Can Vitamin D Supplementation Reduce the Risk of Fracture in the Elderly? A Randomized Controlled Trial

Paediatric Research Institute (PFI), University of Oslo, Kristiania (historical), Oslo, Norway
Journal of Bone and Mineral Research (Impact Factor: 6.83). 05/2002; 17(4):709-15. DOI: 10.1359/jbmr.2002.17.4.709
Source: PubMed


Randomized controlled trials have shown that a combination of vitamin D and calcium can prevent fragility fractures in the elderly. Whether this effect is attributed to the combination of vitamin D and calcium or to one of these nutrients alone is not known. We studied if an intervention with 10 microg of vitamin D3 per day could prevent hip fracture and other osteoporotic fractures in a double-blinded randomized controlled trial. Residents from 51 nursing homes were allocated randomly to receive 5 ml of ordinary cod liver oil (n = 569) or 5 ml of cod liver oil where vitamin D was removed (n = 575). During the study period of 2 years, fractures and deaths were registered, and the principal analysis was performed on the intention-to-treat basis. Biochemical markers were measured at baseline and after 1 year in a subsample. Forty-seven persons in the control group and 50 persons in the vitamin D group suffered a hip fracture. The corresponding figures for all nonvertebral fractures were 76 persons (control group) and 69 persons (vitamin D group). There was no difference in the incidence of hip fracture (p = 0.66, log-rank test), or in the incidence of all nonvertebral fractures (p = 0.60, log-rank test) in the vitamin D group compared with the control group. Compared with the control group, persons in the vitamin D group increased their serum 25-hydroxyvitamin D concentration with 22 nmol/liter (p = 0.001). In conclusion, we found that an intervention with 10 microg of vitamin D3 alone produced no fracture-preventing effect in a nursing home population of frail elderly people.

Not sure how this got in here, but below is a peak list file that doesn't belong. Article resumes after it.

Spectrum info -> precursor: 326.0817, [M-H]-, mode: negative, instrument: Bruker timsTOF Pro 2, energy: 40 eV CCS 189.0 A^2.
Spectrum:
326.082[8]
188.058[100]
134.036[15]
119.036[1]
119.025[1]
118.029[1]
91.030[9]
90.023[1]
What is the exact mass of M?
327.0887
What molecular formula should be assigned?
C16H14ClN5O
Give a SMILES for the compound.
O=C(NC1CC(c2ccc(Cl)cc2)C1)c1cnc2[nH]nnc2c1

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    • "Few studies have examined the relationship between vitamin D supplementation and PTH in Blacks. In a study of 127 postmenopausal Black women randomized to either placebo or 1000 IU of vitamin D supplementation with calcium supplement to bring daily calcium intake to 1000 mg, serum 25(OH)D increased by 100 % in supplement users from a baseline of 11.6 ng/mL and produced a significant decline in PTH at 3 months [34]. In another study of 198 White and African-American women, participants were randomly assigned to placebo or daily vitamin D supplementation and were given calcium to maintain total calcium intake of 1000-1200 mg/d. "
    [Show abstract] [Hide abstract] ABSTRACT: Background: Response of parathyroid hormone (PTH) to vitamin D supplementation is determined by the baseline PTH level and change in vitamin D status. Conflicting reports in Blacks exist on the PTH response to vitamin D to supplementation. Methods: During 3 winters from 2007-2010, 328 healthy Blacks (median age, 51 years) living in Boston, MA were randomized into a 4-arm, double-blind trial for 3 months of placebo, 1000, 2000, or 4000 IU of vitamin D3. PTH was measured in 254 participants at baseline and at the end of vitamin D supplementation period. Results: The differences in PTH between baseline and 3 months were 3.93 pg/mL for those receiving placebo, -3.37 pg/mL for those receiving 1000 IU/d, -6.76 pg/mL for those receiving 2000 IU/d, and -8.99 pg/mL for those receiving 4000 IU/d ( -2.98 pg/mL for each additional 1000 IU/d of vitamin D3; p<0.001). Conclusion: We found a significant decrease in PTH with increasing doses of vitamin D supplementation up to intakes of 4000 IU/d in Blacks. Clinical NCT00585637.
    Full-text · Article · Dec 2015